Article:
At an hour and a half, FtF had me checking my watch about halfway through, trying to figure out how much longer they could draw it out, and then was left gawking as the credits rolled, “That’s how they ended it??? Nooooooo!!!”

FtM has a vastly superior website with flash animations and sound effects. FtF has a flat brochure website with black text on a white background. FtM runs $30, FtF runs $22. These factoids had no affect on my impression of either movie, I mention them because there they are.

I have to go with Flatland the Movie, despite what I think is the flaw of not being alien enough in its presentation of the two-dimensional world, the film is accessible and it focuses on the intellectual, enlightenment principles I admire. The Movie’s website does make the dishonest claim that you need to buy the Special Educational Edition of the DVD if you want to show it in the classroom.

However Section 110(1) of the Copyright Act qualifies showing any film in a classroom for education as Fair Use; and, therefore, not a violation of copyright law. So share this film with your students, follow up with the extras, and have an enlightening discussion about life in dimensions one through four and beyond. You can supplement this discussion with the book, and maybe provide a few screenshots of Flatland the Film to explore the hard-mathematical realities of these worlds.

5 Comments

  1. I loved that book, but weren’t there two different books written in the 1800s? Similarly, one went more into the math, and one went more into society. I think it was Flatland and Lineland. But googling doesn’t confirm this. I swear I read them both!!

    Anyway, that’s pretty dastardly of them to try to lie about Fair Use. Fair Use is dying. Part of the Technology War…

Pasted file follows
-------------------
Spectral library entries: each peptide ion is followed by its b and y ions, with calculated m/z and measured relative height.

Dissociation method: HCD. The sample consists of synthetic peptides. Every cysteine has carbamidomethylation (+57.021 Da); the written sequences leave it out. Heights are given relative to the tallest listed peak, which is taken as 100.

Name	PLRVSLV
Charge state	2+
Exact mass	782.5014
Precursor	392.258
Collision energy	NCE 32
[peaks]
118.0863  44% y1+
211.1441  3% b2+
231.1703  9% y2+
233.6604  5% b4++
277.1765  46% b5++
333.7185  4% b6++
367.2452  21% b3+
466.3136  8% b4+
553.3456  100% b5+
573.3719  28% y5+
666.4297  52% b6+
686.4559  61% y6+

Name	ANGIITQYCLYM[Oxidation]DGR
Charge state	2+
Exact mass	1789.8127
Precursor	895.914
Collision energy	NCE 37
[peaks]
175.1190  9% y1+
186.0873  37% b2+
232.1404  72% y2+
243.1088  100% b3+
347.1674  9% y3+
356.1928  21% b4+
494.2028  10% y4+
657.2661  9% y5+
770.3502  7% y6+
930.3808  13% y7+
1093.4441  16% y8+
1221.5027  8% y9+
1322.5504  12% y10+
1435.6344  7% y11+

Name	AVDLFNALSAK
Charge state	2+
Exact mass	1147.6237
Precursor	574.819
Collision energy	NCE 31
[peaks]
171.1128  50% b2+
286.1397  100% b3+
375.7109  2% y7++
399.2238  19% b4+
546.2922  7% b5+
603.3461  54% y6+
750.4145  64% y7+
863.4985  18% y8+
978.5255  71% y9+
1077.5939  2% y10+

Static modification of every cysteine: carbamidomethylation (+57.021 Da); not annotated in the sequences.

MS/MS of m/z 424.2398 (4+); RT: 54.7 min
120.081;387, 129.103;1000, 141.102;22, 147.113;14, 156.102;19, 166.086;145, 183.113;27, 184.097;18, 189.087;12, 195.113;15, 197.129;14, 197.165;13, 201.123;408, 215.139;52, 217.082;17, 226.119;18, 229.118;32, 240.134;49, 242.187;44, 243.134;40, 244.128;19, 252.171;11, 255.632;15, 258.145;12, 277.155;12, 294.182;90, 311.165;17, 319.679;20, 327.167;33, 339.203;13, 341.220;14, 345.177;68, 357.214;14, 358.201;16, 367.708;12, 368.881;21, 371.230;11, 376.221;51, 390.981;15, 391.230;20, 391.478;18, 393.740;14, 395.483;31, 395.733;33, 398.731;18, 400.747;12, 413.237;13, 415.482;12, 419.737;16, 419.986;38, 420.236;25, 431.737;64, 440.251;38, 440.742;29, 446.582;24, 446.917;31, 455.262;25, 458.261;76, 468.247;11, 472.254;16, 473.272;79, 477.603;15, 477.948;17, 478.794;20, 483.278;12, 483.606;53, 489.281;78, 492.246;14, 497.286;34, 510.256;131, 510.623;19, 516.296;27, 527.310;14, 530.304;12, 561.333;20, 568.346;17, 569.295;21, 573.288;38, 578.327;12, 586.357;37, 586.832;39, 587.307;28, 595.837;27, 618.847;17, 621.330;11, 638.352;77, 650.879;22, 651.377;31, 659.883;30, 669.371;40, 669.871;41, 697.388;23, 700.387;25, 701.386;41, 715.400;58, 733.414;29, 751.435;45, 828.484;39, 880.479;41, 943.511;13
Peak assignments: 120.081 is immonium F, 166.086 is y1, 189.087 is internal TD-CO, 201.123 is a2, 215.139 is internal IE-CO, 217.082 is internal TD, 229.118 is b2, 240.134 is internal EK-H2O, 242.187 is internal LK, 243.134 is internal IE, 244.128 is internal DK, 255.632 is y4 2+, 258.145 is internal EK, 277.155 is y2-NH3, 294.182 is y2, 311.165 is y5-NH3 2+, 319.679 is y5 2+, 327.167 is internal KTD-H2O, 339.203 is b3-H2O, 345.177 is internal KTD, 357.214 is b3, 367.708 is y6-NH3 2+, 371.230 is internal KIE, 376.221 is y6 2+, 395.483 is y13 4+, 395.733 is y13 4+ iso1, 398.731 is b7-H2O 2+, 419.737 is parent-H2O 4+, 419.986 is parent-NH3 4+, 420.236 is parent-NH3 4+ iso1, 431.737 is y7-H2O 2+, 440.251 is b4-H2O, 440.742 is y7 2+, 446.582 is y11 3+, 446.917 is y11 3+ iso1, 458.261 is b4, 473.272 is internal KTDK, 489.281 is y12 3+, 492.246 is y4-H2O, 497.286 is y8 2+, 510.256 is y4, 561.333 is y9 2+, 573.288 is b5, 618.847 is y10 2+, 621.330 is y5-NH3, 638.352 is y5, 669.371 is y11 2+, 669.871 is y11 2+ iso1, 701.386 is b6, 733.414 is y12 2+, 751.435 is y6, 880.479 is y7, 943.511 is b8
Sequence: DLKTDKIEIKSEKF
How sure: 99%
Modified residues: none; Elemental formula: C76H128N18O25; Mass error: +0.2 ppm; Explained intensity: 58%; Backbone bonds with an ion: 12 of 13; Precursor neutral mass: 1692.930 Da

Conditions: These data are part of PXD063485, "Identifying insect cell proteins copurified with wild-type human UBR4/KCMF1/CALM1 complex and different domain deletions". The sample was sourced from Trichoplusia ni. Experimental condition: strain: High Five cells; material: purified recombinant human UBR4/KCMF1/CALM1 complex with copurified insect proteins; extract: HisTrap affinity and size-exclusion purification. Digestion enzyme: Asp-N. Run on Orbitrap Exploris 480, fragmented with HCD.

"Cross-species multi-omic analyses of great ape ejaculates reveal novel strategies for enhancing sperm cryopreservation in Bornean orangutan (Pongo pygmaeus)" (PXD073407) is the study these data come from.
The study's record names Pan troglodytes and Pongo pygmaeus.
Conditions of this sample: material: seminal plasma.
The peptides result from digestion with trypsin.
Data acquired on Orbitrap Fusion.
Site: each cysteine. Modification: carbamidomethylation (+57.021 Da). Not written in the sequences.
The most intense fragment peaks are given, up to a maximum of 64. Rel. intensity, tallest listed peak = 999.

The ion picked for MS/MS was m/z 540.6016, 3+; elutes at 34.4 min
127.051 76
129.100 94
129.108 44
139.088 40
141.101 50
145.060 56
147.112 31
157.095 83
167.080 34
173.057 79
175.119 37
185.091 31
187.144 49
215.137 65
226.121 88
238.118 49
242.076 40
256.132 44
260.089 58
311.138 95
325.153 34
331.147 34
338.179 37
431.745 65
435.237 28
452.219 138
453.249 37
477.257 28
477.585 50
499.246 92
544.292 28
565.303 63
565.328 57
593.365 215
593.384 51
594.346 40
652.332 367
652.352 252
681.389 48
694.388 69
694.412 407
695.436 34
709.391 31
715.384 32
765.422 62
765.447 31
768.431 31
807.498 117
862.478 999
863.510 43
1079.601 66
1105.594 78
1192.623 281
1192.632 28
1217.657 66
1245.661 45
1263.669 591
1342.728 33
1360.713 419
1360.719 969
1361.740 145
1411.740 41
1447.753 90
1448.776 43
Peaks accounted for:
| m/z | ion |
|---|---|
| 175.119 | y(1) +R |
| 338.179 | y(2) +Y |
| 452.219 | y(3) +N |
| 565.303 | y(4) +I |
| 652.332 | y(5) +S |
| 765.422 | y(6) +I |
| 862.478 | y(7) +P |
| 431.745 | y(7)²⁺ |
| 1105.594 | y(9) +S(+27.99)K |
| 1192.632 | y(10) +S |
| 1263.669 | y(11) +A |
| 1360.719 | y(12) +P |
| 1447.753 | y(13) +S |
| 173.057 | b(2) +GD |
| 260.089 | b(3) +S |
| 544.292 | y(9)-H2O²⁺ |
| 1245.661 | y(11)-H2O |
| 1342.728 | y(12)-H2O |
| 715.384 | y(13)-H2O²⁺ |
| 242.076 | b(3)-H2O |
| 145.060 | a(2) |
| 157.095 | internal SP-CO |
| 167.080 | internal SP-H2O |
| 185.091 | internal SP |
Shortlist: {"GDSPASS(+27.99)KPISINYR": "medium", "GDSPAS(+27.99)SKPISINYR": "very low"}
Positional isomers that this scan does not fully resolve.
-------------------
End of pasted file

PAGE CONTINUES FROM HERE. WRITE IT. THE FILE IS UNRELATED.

Comment by Clint — January 18, 2008 @ 6:49 am

  2. Hmmm – the other book that I read might have been the sequel, Sphereland:
    http://en.wikipedia.org/wiki/Sphereland

    Comment by ClintJCL — October 23, 2008 @ 6:47 pm

  3. [...] RATINGS: Make sure to read Ryan S’s comparison of Flatland: The Movie and Flatland: The Film HERE. I haven’t seen both, but it really seems like I would like the one that I saw (Flatland: The [...]

    Pingback by VIDEO: MOVIES: REVIEW: Flatland (2007) (the film, not the movie) « Clint’s blog — January 21, 2009 @ 5:21 am

  4. ))) I hate it when trackbacks include an open parenthesis but not a clsoed one!

    Comment by ClintJCL — January 21, 2009 @ 11:31 am

  5. [...] Wait). Co-starring Kristen Bell (Heroes, Fanboys, Veronica Mars, Fifty Pills, the movie Pulse, Flatland: The Movie), and Mila Kunis (Jackie from That 70′s Show, Meg from Family Guy). With Russell Brand (St. [...]

    Pingback by VIDEO: MOVIES: REVIEW: Forgetting Sarah Marshall (2008) « Clint's blog — July 1, 2011 @ 7:12 am